SCIENCE & SCIENTIFIC STUDIES: I do NOT attack science. I am a doctor, have practised surgery and treated a syphilitic primary chancre, meniningitis, pneumonia etc with Penicillin. But I do attack SCIENTISM and PARASCIENCE. I also draw attention to the fact that huge swathes of conventional medicine are far from evidence based as this graph in the BMJ’S CLINICAL EVIDENCE clearly shows. Let the ‘authorities’ create a level playing field and say what ‘level of evidence’ is needed for use on the NHS. Reasonable suggestion, Luke? Or am I asking too much? Or is the fact an overambitious young doctor at a junior BMJ meeting called homeopathy ‘nonsense on stilts’ good enough ‘evidence’ for you. As far as I am concerned outcome studies all over the world, in particular Bristol are very convincing that homeopathy has powerful therapeutic effects – however it works.. Any decent human being or honest doctor would want to investigate what is happening at these institutions – rather than insult, trash call for the NHS banning on homepathy. And any decent doctor would also look at that BMJ pie chart and be honest about it. I’ve written about this here and here. So feel free to comment on those posts Luke. Comments on this one will now be restricted to those that address the subject of the post.

      ANTIDEPRESSANTS: This is the subject of this post I have written extensively about homeopathy, studies and the nasty, hypocritical and disinginuous attack on NHS homeopathy (citing financial (sic!) reasons for the reason to abolish NHS funding of it) when so much of conventional medicine lacks an evidence base yet is MUCH more burdensome to the taxpayer than homeopathy. Antidepressants are just one rather good example of this. If you want comments published in this blog, then please write about the the subject of any given post. Comments on other issues on my site can be made in relation to those posts and I’ll certainly publish them – even though you continue to hide behind a mask.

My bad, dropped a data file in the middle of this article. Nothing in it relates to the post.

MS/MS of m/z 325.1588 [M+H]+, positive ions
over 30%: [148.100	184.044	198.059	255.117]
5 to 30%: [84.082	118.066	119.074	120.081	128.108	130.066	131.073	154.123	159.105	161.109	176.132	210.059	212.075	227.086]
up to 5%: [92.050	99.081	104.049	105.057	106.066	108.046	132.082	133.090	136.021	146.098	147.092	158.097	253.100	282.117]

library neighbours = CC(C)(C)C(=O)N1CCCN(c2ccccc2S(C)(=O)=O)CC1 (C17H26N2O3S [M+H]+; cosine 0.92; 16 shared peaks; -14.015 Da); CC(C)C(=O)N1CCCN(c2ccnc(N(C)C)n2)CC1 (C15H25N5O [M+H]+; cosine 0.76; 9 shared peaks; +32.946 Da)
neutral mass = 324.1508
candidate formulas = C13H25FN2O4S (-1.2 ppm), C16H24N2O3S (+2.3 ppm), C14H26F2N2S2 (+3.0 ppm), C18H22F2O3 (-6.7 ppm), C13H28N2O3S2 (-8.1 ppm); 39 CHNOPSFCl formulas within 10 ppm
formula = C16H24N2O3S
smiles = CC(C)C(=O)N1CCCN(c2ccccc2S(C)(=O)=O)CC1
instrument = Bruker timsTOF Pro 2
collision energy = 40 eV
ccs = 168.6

8. David Eyles February 11, 2012 at 2:32 am - Reply

    Dear Brian,

    Firstly apologies for entering the fray rather late, but I have only just picked up this debate via twitter.

    For the record, I am a livestock farmer who uses homoeopathy on a regular basis with good and sometimes surprising results.

    The point of your post is well made (i.e contrasting the hypocrisy of the NHS spending on antidepressants vs homoeopathy and the subsequent flak that the latter gets whilst not an eyelid is batted over the former). For my part, I get even more angry when I consider the naked waste made by the NHS in huge requirements for IT and administration which serves no real clinical benefit. This phenomenon is never pointed out by the Skeptics [sic].

    However (and at the risk of incurring your ire in going off topic) I feel I have to respond to Luke’s reference to one of Edzard’s little ruminations, to which Luke links above.

    Firstly, it is published in the Medical Journal of Australia. I am unable to say if this is a first rate medical journal or not, but it seems odd that Ernst felt compelled to send what would otherwise be an item of interest (albeit a short one) so far afield. His observations could just as easily have been made in a UK or US journal and have been given a wider audience if they had been.

    Ernst’s inclusion protocol from within the Cochrane database are fair enough and the numbers of reviews accord with my own searches.

    His assessment of individual reviews are arguable in two or three cases, but principally it is his use of “non-significance” in a review to mean “No effect” by the time he gets to his conclusions that I take issue with, because he does it habitually with many of his so-called systematic reviews. In this case his conclusion states: “….the most reliable evidence…..fails to demonstrate that homeopathic medicines have effects beyond placebo.” Given that he does this with a set of Cochrane reviews; and given that the Cochrane guidelines repeatedly state “No evidence of effect is not the same as evidence of no effect” I find it astonishing that this paper got past peer review.

    • Dr. Kaplan February 11, 2012 at 3:30 pm - Reply

      Thank you very much for your considered and erudite comments. I am delighted to hear from a farmer who values homeopathic treatment of his animals.